Court of Appeals Stringer, J.


State of Minnesota, petitioner,



Jeremy Daniel Tibiatowski,


Filed: March 4, 1999
Office of Appellate Courts



Appellant's custody on an unrelated offense did not require a Miranda warning in the absence of additional custodial restraint placed on the interrogee related to the offense for which the interrogee was being interrogated.

When a suspect incarcerated on unrelated charges is asked a non-leading, open-ended question by a person not acting as a law enforcement officer, the “custodial interrogation” condemned in Miranda has not occurred and the statements given by the suspect in response to the question may be admitted in evidence.


Heard, considered, and decided by the court en banc.


STRINGER, Justice.

On January 31, 1996 two men entered the Travel Mart convenience store in Moorhead, Minnesota. One of the men carried a shotgun and pumped the stock of the gun as if chambering a round of ammunition. As he did so he told the employee on duty to “give me the money.” The employee took all the cash from the register and gave it to the other man. The men fled with about $500 in cash, some checks and some cigarettes. None of the eyewitnesses were able to give more than a general description of the robbers.

Several days later, respondent Jeremy Daniel Tibiatowski was incarcerated in the Cass County Juvenile Detention Center in Fargo, North Dakota, on charges unrelated to this appeal when his Juvenile Services case manager asked him if there was anything he wanted to tell her. Respondent thereupon confessed to his involvement in an armed robbery. He later sought to suppress his confession as the product of a custodial interrogation in violation of Miranda. Following an omnibus hearing, the trial court denied the motion to suppress. The parties stipulated the facts and respondent was found guilty by the trial court as charged. The court of appeals reversed the pre-trial order, holding that the statements were the product of a custodial interrogation. We disagree and reverse the court of appeals.

Respondent was taken into custody and placed in the Cass County Juvenile Detention Center in Fargo, North Dakota on February 3, 1996, after having been “on the run” from a juvenile detention facility. Respondent had been in trouble on numerous prior occasions and was in the legal and physical custody of the North Dakota Department of Corrections Division of Juvenile Services (DJS). His DJS case manager was Human Relations Counselor Connie Wheeler. She testified at the omnibus hearing that during the year that she had been his case manager she had spoken with him approximately 30 times, both on the telephone and in person. Upon learning that he was back in custody after being on the run, Wheeler let him know that she would come to see him at the detention center to discuss placement, an upcoming hearing, and to “talk to him about where [he was and] what he'd be[en] doing when he was on run.”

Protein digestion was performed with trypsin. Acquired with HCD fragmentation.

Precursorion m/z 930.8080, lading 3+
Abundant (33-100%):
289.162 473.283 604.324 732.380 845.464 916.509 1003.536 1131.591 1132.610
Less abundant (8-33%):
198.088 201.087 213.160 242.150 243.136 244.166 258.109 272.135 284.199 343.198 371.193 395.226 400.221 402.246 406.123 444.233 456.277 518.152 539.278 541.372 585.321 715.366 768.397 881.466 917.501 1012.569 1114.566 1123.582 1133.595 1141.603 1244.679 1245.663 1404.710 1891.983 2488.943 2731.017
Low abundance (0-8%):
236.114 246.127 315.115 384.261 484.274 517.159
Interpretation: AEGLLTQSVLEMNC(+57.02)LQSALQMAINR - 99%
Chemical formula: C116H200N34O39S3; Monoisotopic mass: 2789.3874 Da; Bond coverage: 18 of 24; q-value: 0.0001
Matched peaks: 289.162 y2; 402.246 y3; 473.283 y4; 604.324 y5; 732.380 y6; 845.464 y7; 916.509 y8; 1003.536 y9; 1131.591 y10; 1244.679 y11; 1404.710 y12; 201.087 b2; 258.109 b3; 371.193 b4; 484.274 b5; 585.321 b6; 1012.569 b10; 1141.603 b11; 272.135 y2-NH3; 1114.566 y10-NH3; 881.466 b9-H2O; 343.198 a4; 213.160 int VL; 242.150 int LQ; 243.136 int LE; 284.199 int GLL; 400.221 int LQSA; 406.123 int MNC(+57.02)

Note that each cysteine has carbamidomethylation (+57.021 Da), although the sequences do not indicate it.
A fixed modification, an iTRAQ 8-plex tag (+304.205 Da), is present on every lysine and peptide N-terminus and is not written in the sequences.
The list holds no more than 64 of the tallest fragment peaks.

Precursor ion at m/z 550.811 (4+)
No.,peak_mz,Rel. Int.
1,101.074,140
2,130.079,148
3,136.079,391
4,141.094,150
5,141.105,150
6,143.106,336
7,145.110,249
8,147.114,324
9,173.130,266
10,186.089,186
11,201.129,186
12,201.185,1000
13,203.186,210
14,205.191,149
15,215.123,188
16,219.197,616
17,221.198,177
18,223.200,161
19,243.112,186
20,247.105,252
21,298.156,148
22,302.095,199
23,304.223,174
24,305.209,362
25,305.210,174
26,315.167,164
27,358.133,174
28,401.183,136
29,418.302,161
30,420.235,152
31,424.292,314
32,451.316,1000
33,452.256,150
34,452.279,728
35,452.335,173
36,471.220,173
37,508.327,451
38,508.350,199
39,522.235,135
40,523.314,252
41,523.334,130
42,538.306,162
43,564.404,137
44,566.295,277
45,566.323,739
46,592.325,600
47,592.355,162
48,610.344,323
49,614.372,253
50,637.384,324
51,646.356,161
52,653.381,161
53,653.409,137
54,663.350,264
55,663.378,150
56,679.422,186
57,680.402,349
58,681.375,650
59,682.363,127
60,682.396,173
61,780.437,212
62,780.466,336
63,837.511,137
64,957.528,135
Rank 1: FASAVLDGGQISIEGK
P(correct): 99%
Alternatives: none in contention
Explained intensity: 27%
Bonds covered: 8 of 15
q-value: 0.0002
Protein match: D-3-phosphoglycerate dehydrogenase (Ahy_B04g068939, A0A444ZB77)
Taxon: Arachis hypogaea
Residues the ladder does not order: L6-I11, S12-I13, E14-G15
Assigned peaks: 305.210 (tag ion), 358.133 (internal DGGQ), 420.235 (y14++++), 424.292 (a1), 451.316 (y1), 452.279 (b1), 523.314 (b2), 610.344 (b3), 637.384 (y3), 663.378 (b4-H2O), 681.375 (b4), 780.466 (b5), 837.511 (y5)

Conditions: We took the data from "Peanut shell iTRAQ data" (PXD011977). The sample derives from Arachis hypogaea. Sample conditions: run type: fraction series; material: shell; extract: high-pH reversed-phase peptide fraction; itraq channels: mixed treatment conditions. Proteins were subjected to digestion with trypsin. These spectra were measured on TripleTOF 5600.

Meanwhile, Moorhead law enforcement authorities learned on February 11, 1996 that Chris Karau and a juvenile, C.L.H., were involved in the Travel Mart robbery. Karau was identified as the driver of the vehicle used to leave the scene. Both Karau and C.L.H. were interviewed by police on the morning of February 13, 1996 and identified the person who carried the shotgun as “Jeremy” or “Bud.” Neither C.L.H. nor Karau knew Jeremy's last name at the time of the interview, but both later identified respondent as “Bud.”

Early in the afternoon of February 13, 1996, Detective Richard Norwig of the Moorhead police department phoned Wheeler and left a message that Minnesota “wanted a hold on Jeremy.” She returned Norwig's call but he was not in his office and she did not speak with him. Between 4:30 and 4:45 p.m. on that same day, February 13, Wheeler arrived at the detention center to visit respondent as previously scheduled. Although she suspected that respondent had been “involved in something” while on the run, Wheeler did not know what, nor did she know why the police wanted to talk to him. She had heard a radio news report of the Travel Mart robbery and wondered if it might have involved one of the juveniles in her custody, but she never thought of respondent as a possibility.

Wheeler further testified at the omnibus hearing that during their interview respondent seemed “bothered” and was more quiet than usual. After she and respondent discussed the upcoming hearing and his placement options, Wheeler asked respondent “if there was anything he wanted to tell” her. Respondent then “blurted out” that he had been involved in a crime and described the Travel Mart robbery, naming both Karau and C.L.H. Wheeler was “shocked” by the confession, and surprised to learn that respondent had used a gun since “it's not been part of his background to ever have weapons.” She asked a few clarifying questions about the robbery, but when respondent started asking questions about his legal status, she told him that he needed to talk to an attorney. At no time during the interview did Wheeler give respondent a Miranda warning. Wheeler reported respondent's confession to Detective Norwig the following day.